As this voice continues narrating what he is doing, he seeks help from a literature professor, Dustin Hoffman, who tells him he is hearing a famous author who is writing a book—and he is also hearing it in his head. She is trying to finish her latest book which will end when she kills him off. Seeking this author, played by Emma Stone in a different kind of roll from that of the Disney film, he begins to find out there are more things to life than his robotic job at the Internal Revenue headquarters. He meets an individualistic young woman and they fall in love.

As his life expands and he notices all the opportunities for getting to know and understand others, he is able by the end of the movie to reverse the ominous ending—that he will die in a traffic accident—and moves into a new sense of life and “marries the girl.”

The theme is of course Socrates’s saying at his trial: “The unexamined life is not worth living.” It is a slightly different variant of the famous “Groundhog Day.” “Shape up,” “Improve your life,” “Strive to be the best person you possibly can be,” seems to me to be a decent message from the arts. I’d like to see more of it again.

Nancy Niblack Baxter is the author of twelve books largely on Indiana history. Click back to the website to order them or obtain them from Amazon.

Posted in Movies |

A Tale of Two Movies

A Tale of Two Movies

Nancy Baxter, Senior Editor Hawthorne Publishing

Young members of our family recommended a new movie for streaming from home: Cruella.

It’s the story of how the villain in “One Hundred and One Dalmatians” animated film from 1961 got to be so bad. Cruella DeVil kidnapped baby dalmatians and held them captive: how could anybody be so bad?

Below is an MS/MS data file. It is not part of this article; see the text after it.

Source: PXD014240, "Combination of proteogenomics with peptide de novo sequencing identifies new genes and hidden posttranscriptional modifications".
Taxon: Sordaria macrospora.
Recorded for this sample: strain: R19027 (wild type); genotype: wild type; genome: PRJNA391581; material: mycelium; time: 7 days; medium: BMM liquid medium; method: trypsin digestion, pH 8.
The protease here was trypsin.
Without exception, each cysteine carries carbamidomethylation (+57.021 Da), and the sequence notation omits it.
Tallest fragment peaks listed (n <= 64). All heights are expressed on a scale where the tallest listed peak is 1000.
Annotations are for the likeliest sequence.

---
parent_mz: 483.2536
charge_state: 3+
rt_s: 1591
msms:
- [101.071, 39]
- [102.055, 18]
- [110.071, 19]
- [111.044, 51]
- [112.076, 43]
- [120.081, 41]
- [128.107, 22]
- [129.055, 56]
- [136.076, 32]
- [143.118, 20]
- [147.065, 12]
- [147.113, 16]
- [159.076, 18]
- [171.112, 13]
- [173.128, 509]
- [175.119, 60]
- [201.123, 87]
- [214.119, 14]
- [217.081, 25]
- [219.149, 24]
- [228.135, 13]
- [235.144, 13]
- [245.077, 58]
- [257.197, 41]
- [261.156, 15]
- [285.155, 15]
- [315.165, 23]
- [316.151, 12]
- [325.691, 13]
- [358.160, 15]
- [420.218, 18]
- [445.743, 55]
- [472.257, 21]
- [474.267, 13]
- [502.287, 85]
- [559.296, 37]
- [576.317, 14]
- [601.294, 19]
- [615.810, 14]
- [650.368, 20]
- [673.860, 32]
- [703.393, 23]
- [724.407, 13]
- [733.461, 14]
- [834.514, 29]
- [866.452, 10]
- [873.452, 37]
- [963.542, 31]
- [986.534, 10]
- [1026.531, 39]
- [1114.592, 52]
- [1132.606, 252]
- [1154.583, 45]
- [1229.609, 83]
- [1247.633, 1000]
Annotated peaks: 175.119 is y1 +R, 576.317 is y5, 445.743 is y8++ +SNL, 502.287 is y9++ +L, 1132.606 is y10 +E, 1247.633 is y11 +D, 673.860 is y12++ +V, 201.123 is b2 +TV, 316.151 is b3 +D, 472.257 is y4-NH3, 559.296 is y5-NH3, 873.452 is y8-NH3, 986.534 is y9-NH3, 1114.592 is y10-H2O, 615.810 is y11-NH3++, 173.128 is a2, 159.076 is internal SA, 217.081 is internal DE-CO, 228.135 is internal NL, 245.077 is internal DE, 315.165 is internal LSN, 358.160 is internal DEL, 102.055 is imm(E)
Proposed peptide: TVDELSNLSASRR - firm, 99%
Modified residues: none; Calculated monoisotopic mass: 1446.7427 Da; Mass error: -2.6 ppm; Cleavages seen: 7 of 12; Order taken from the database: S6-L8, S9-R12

Perhaps in today’s world there was an unrealized desire on the part of the American public to explore the psychological background of a villainess who would abuse puppies that way: what could make her hate black and white dogs? Who knew?

Disney this year did not go specifically for that particular psychological quandary, but instead focused on the larger question: what made Cruella so evil? 

We rented (or was it bought) the movie and it wasn’t cheap. I suppose I didn’t really register that instead of the cute animation of the black and white puppies and a dopey kidnap truck careening around, what we would get would be live action. Disney now does live action.

VENICE, ITALY – AUGUST 27: Actress Emma Stone attends the Opening Ceremony and ‘Birdman’ premiere during the 71st Venice Film Festival on August 27, 2014 in Venice, Italy. (Photo by Pascal Le Segretain/Getty Images)

It was, indeed, the gorgeously produced saga of how Cruella as a child had been deprived of her mother by a fashion designer who, at an elegant evening party, called out the dogs on her as the mother stood by a high cliff. She fell off and was killed; the little girl then named Estella was forced to live on the London streets with two boys who became her buddies.

The plot goes on from there, revealing the design talent of that waif Estella, who grows up to be a PA in the fashion industry –and the depravity of the woman known as the Baroness, played by Emma Stone. Determined to avenge the death of her mother off the cliff, Estella determines to find out the details of the Baroness’s life and to punish her.